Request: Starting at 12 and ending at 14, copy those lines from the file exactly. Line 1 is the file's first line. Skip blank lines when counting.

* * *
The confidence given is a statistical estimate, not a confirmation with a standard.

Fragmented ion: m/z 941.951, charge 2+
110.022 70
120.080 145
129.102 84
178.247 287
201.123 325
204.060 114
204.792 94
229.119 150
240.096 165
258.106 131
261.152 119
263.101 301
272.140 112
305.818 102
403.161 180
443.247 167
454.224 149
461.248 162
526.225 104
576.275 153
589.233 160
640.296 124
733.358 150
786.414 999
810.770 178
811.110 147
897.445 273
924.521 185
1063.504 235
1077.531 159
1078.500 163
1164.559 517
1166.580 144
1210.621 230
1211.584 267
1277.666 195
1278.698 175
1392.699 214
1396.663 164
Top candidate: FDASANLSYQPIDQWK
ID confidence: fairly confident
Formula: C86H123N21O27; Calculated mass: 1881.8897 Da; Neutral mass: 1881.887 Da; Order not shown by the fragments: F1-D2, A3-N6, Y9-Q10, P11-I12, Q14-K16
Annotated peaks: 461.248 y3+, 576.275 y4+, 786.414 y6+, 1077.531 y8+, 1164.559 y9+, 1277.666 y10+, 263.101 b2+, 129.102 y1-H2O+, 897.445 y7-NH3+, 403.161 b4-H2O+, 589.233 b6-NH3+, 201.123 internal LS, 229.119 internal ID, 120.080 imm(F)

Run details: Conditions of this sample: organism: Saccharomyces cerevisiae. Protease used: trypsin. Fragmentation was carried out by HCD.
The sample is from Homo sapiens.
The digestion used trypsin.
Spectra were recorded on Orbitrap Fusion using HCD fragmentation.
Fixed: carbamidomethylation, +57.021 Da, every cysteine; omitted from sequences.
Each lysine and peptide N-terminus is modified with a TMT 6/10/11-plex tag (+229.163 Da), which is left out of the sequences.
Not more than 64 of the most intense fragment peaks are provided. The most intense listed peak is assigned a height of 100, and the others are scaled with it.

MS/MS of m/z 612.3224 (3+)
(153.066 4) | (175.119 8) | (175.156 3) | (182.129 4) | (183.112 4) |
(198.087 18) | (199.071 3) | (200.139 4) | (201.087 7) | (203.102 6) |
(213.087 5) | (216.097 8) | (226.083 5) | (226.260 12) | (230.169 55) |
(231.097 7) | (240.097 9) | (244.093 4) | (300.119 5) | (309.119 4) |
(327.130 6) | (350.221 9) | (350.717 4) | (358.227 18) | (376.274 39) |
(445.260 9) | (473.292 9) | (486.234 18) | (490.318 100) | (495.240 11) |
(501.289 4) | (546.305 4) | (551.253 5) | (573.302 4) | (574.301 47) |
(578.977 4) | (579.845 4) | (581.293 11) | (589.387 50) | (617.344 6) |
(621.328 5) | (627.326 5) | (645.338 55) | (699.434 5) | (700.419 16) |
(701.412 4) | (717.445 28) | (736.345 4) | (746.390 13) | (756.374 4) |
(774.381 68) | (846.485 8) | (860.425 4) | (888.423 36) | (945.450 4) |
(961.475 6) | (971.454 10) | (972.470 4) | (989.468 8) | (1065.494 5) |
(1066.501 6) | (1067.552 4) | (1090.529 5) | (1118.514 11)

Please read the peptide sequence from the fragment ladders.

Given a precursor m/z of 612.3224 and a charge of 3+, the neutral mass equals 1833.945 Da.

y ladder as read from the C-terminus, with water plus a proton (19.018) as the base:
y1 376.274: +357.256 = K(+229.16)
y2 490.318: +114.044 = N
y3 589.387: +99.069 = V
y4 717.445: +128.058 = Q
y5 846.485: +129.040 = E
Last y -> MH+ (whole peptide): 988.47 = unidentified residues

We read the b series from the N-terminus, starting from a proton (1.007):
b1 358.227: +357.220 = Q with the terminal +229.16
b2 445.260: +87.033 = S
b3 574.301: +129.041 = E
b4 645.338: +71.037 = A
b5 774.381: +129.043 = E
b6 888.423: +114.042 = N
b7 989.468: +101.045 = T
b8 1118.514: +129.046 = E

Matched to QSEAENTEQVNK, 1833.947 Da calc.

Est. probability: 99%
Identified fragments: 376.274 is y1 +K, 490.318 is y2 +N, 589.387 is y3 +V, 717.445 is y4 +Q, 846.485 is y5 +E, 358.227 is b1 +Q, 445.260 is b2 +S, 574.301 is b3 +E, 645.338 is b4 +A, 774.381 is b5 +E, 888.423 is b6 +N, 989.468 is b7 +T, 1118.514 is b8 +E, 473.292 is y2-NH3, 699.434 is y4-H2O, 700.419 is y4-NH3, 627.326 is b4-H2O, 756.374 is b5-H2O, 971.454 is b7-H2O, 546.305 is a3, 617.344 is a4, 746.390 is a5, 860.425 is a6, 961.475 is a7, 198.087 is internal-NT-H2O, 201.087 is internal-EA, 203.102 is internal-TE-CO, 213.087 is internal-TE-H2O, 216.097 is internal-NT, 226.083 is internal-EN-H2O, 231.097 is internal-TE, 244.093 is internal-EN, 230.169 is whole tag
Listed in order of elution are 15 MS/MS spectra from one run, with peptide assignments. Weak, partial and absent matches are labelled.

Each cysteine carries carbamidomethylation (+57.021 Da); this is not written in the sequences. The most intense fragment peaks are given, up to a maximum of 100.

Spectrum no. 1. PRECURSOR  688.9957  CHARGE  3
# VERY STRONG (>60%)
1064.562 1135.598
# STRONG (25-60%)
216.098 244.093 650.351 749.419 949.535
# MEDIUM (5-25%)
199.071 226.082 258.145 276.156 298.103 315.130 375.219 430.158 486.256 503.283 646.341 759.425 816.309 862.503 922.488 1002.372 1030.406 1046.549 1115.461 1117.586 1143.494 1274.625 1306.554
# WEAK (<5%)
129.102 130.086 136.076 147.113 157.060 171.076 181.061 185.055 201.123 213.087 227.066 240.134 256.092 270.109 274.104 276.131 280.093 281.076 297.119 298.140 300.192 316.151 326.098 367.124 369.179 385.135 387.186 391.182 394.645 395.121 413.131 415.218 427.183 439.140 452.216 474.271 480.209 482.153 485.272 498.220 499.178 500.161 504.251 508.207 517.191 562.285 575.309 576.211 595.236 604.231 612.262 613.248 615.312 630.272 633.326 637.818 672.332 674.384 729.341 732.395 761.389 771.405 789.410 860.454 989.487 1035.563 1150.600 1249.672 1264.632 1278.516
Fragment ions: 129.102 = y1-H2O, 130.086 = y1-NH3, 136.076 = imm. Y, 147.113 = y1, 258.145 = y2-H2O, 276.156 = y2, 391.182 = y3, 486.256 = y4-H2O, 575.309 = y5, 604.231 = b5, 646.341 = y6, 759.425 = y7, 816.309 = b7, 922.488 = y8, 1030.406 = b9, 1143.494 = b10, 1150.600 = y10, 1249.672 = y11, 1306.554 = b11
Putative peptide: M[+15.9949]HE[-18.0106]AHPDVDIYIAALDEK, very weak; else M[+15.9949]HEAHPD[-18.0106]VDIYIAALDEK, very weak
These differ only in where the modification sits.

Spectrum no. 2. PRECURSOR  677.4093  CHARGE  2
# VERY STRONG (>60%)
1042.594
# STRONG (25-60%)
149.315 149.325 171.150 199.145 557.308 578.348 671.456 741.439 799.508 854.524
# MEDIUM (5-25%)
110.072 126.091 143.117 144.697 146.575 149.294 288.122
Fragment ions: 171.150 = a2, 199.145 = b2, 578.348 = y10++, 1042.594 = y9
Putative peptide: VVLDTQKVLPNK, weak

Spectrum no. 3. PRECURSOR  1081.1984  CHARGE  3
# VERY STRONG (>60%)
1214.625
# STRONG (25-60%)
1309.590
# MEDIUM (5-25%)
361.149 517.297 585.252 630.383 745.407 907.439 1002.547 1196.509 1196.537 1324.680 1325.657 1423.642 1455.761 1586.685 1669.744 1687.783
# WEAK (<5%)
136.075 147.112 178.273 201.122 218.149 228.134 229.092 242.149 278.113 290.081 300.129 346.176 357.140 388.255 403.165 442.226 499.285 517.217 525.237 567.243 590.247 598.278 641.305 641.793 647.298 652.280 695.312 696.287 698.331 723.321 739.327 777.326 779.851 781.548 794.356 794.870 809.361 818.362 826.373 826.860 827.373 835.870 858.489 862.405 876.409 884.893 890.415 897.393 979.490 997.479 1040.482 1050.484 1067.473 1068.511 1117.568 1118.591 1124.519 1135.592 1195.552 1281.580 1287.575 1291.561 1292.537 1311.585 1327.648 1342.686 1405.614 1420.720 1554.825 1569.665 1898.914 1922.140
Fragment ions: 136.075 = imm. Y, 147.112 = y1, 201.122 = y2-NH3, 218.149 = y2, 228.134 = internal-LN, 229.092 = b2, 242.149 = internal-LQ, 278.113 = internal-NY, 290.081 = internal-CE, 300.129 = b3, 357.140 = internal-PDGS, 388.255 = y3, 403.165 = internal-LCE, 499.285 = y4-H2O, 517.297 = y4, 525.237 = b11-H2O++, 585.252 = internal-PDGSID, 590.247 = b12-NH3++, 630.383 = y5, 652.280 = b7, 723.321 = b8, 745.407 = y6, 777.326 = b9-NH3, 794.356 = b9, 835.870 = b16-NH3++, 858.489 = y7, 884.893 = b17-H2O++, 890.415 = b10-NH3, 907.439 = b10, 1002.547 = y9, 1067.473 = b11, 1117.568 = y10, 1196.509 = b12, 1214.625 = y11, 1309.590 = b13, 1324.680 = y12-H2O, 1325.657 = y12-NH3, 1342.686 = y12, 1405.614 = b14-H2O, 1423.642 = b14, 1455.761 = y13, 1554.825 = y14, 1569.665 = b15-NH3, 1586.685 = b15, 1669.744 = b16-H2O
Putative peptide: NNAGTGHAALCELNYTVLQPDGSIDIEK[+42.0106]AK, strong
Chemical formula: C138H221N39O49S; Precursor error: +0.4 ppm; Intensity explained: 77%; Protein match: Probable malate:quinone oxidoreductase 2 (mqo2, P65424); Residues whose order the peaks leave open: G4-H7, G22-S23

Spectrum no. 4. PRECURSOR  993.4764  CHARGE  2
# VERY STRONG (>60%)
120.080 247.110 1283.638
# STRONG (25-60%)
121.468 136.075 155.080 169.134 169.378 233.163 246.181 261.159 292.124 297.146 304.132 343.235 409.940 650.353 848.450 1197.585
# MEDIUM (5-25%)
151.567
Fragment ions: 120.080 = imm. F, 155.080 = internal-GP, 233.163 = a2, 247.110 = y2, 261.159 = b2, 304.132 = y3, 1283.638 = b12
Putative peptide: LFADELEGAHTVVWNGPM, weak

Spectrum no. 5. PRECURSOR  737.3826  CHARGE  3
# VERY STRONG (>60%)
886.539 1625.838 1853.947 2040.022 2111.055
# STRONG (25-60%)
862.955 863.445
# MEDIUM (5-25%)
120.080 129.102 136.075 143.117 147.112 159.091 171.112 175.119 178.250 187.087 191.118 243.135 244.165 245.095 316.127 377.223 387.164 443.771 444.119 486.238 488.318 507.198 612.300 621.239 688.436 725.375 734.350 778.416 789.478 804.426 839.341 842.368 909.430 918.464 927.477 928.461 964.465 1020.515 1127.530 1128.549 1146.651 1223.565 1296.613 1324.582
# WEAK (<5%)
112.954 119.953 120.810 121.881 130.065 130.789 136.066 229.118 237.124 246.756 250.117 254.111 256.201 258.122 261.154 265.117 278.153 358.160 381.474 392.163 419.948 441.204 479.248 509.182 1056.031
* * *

258.106 131
261.152 119
263.101 301